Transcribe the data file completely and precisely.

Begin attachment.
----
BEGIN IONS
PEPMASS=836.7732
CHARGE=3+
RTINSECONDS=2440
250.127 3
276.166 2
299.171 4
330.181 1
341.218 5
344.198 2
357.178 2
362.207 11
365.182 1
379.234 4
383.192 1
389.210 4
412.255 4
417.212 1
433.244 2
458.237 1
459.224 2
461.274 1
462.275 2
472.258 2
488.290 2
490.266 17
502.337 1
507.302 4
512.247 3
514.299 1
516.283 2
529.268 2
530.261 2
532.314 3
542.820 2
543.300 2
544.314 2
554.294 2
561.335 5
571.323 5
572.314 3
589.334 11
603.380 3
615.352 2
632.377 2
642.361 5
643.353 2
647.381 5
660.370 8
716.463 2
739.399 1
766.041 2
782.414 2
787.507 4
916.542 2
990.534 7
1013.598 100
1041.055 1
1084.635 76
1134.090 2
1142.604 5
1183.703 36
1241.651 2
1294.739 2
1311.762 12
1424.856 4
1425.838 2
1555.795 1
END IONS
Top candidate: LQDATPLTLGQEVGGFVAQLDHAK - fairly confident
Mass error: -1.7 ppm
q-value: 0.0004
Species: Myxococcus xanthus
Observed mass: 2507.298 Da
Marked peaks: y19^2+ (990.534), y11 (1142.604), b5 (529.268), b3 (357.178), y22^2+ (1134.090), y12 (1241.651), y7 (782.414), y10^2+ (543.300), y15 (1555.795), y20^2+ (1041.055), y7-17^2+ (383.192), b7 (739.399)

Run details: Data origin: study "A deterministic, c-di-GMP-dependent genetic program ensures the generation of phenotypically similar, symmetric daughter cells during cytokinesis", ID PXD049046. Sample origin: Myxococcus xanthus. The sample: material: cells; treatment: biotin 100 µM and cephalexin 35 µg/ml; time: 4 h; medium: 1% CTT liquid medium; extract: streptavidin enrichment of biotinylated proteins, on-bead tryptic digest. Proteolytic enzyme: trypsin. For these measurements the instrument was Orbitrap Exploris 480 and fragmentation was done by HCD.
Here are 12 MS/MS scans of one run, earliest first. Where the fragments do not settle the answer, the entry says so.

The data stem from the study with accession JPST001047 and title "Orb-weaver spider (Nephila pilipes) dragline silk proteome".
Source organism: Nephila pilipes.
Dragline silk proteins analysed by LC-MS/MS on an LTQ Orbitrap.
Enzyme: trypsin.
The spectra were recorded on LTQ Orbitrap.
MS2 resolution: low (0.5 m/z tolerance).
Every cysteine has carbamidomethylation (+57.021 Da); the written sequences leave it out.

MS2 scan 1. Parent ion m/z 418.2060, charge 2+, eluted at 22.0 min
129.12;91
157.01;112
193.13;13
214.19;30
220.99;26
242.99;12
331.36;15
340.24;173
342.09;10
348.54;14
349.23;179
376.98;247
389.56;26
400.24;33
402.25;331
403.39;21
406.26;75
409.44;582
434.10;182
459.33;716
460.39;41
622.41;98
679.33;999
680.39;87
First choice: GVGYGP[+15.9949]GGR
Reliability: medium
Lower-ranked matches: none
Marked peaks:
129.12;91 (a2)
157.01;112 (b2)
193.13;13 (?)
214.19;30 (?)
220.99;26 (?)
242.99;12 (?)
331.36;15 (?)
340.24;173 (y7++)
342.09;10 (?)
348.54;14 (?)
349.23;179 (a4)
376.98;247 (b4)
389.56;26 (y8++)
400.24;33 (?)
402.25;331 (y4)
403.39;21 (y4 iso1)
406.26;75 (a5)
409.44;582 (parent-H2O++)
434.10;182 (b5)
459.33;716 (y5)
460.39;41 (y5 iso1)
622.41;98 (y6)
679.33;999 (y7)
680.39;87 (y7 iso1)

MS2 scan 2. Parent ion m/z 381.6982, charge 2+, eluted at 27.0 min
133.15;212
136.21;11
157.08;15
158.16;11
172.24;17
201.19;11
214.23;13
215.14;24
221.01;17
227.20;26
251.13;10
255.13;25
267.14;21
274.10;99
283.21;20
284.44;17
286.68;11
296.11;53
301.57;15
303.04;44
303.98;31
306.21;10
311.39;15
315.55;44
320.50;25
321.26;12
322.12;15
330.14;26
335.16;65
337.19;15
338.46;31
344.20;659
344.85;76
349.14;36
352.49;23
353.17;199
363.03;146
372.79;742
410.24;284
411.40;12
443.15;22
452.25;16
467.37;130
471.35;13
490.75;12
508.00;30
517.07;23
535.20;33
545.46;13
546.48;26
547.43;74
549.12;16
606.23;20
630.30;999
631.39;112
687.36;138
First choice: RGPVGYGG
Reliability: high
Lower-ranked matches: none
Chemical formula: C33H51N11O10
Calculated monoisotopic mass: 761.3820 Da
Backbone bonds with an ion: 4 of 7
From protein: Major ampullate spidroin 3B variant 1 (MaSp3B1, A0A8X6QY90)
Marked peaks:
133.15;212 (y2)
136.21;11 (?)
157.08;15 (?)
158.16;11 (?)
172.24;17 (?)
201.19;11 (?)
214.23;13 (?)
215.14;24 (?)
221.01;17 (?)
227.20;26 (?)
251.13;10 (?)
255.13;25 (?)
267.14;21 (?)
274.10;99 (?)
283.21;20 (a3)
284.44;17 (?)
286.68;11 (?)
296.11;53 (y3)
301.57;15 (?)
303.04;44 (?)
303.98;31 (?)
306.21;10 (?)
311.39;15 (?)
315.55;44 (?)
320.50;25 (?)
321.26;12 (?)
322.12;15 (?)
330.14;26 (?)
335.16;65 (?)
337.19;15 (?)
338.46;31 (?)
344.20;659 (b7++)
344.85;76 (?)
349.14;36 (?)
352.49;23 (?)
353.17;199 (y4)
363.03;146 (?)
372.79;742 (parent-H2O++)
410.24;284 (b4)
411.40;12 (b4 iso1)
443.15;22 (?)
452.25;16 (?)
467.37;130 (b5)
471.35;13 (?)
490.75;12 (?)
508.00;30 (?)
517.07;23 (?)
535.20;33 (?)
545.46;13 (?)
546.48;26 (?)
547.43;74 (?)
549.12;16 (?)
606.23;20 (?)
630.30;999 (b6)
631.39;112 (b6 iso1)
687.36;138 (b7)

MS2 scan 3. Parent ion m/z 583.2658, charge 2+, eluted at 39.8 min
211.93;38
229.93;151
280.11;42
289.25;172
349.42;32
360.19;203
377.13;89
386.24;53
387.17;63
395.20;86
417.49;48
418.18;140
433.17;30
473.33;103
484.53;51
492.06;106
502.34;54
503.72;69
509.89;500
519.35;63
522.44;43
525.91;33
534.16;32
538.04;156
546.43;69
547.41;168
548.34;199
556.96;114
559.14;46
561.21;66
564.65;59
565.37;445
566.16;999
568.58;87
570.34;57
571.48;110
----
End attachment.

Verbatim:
BEGIN IONS
PEPMASS=836.7732
CHARGE=3+
RTINSECONDS=2440
250.127 3
276.166 2
299.171 4
330.181 1
341.218 5
344.198 2
357.178 2
362.207 11
365.182 1
379.234 4
383.192 1
389.210 4
412.255 4
417.212 1
433.244 2
458.237 1
459.224 2
461.274 1
462.275 2
472.258 2
488.290 2
490.266 17
502.337 1
507.302 4
512.247 3
514.299 1
516.283 2
529.268 2
530.261 2
532.314 3
542.820 2
543.300 2
544.314 2
554.294 2
561.335 5
571.323 5
572.314 3
589.334 11
603.380 3
615.352 2
632.377 2
642.361 5
643.353 2
647.381 5
660.370 8
716.463 2
739.399 1
766.041 2
782.414 2
787.507 4
916.542 2
990.534 7
1013.598 100
1041.055 1
1084.635 76
1134.090 2
1142.604 5
1183.703 36
1241.651 2
1294.739 2
1311.762 12
1424.856 4
1425.838 2
1555.795 1
END IONS
Top candidate: LQDATPLTLGQEVGGFVAQLDHAK - fairly confident
Mass error: -1.7 ppm
q-value: 0.0004
Species: Myxococcus xanthus
Observed mass: 2507.298 Da
Marked peaks: y19^2+ (990.534), y11 (1142.604), b5 (529.268), b3 (357.178), y22^2+ (1134.090), y12 (1241.651), y7 (782.414), y10^2+ (543.300), y15 (1555.795), y20^2+ (1041.055), y7-17^2+ (383.192), b7 (739.399)

Run details: Data origin: study "A deterministic, c-di-GMP-dependent genetic program ensures the generation of phenotypically similar, symmetric daughter cells during cytokinesis", ID PXD049046. Sample origin: Myxococcus xanthus. The sample: material: cells; treatment: biotin 100 µM and cephalexin 35 µg/ml; time: 4 h; medium: 1% CTT liquid medium; extract: streptavidin enrichment of biotinylated proteins, on-bead tryptic digest. Proteolytic enzyme: trypsin. For these measurements the instrument was Orbitrap Exploris 480 and fragmentation was done by HCD.
Here are 12 MS/MS scans of one run, earliest first. Where the fragments do not settle the answer, the entry says so.

The data stem from the study with accession JPST001047 and title "Orb-weaver spider (Nephila pilipes) dragline silk proteome".
Source organism: Nephila pilipes.
Dragline silk proteins analysed by LC-MS/MS on an LTQ Orbitrap.
Enzyme: trypsin.
The spectra were recorded on LTQ Orbitrap.
MS2 resolution: low (0.5 m/z tolerance).
Every cysteine has carbamidomethylation (+57.021 Da); the written sequences leave it out.

MS2 scan 1. Parent ion m/z 418.2060, charge 2+, eluted at 22.0 min
129.12;91
157.01;112
193.13;13
214.19;30
220.99;26
242.99;12
331.36;15
340.24;173
342.09;10
348.54;14
349.23;179
376.98;247
389.56;26
400.24;33
402.25;331
403.39;21
406.26;75
409.44;582
434.10;182
459.33;716
460.39;41
622.41;98
679.33;999
680.39;87
First choice: GVGYGP[+15.9949]GGR
Reliability: medium
Lower-ranked matches: none
Marked peaks:
129.12;91 (a2)
157.01;112 (b2)
193.13;13 (?)
214.19;30 (?)
220.99;26 (?)
242.99;12 (?)
331.36;15 (?)
340.24;173 (y7++)
342.09;10 (?)
348.54;14 (?)
349.23;179 (a4)
376.98;247 (b4)
389.56;26 (y8++)
400.24;33 (?)
402.25;331 (y4)
403.39;21 (y4 iso1)
406.26;75 (a5)
409.44;582 (parent-H2O++)
434.10;182 (b5)
459.33;716 (y5)
460.39;41 (y5 iso1)
622.41;98 (y6)
679.33;999 (y7)
680.39;87 (y7 iso1)

MS2 scan 2. Parent ion m/z 381.6982, charge 2+, eluted at 27.0 min
133.15;212
136.21;11
157.08;15
158.16;11
172.24;17
201.19;11
214.23;13
215.14;24
221.01;17
227.20;26
251.13;10
255.13;25
267.14;21
274.10;99
283.21;20
284.44;17
286.68;11
296.11;53
301.57;15
303.04;44
303.98;31
306.21;10
311.39;15
315.55;44
320.50;25
321.26;12
322.12;15
330.14;26
335.16;65
337.19;15
338.46;31
344.20;659
344.85;76
349.14;36
352.49;23
353.17;199
363.03;146
372.79;742
410.24;284
411.40;12
443.15;22
452.25;16
467.37;130
471.35;13
490.75;12
508.00;30
517.07;23
535.20;33
545.46;13
546.48;26
547.43;74
549.12;16
606.23;20
630.30;999
631.39;112
687.36;138
First choice: RGPVGYGG
Reliability: high
Lower-ranked matches: none
Chemical formula: C33H51N11O10
Calculated monoisotopic mass: 761.3820 Da
Backbone bonds with an ion: 4 of 7
From protein: Major ampullate spidroin 3B variant 1 (MaSp3B1, A0A8X6QY90)
Marked peaks:
133.15;212 (y2)
136.21;11 (?)
157.08;15 (?)
158.16;11 (?)
172.24;17 (?)
201.19;11 (?)
214.23;13 (?)
215.14;24 (?)
221.01;17 (?)
227.20;26 (?)
251.13;10 (?)
255.13;25 (?)
267.14;21 (?)
274.10;99 (?)
283.21;20 (a3)
284.44;17 (?)
286.68;11 (?)
296.11;53 (y3)
301.57;15 (?)
303.04;44 (?)
303.98;31 (?)
306.21;10 (?)
311.39;15 (?)
315.55;44 (?)
320.50;25 (?)
321.26;12 (?)
322.12;15 (?)
330.14;26 (?)
335.16;65 (?)
337.19;15 (?)
338.46;31 (?)
344.20;659 (b7++)
344.85;76 (?)
349.14;36 (?)
352.49;23 (?)
353.17;199 (y4)
363.03;146 (?)
372.79;742 (parent-H2O++)
410.24;284 (b4)
411.40;12 (b4 iso1)
443.15;22 (?)
452.25;16 (?)
467.37;130 (b5)
471.35;13 (?)
490.75;12 (?)
508.00;30 (?)
517.07;23 (?)
535.20;33 (?)
545.46;13 (?)
546.48;26 (?)
547.43;74 (?)
549.12;16 (?)
606.23;20 (?)
630.30;999 (b6)
631.39;112 (b6 iso1)
687.36;138 (b7)

MS2 scan 3. Parent ion m/z 583.2658, charge 2+, eluted at 39.8 min
211.93;38
229.93;151
280.11;42
289.25;172
349.42;32
360.19;203
377.13;89
386.24;53
387.17;63
395.20;86
417.49;48
418.18;140
433.17;30
473.33;103
484.53;51
492.06;106
502.34;54
503.72;69
509.89;500
519.35;63
522.44;43
525.91;33
534.16;32
538.04;156
546.43;69
547.41;168
548.34;199
556.96;114
559.14;46
561.21;66
564.65;59
565.37;445
566.16;999
568.58;87
570.34;57
571.48;110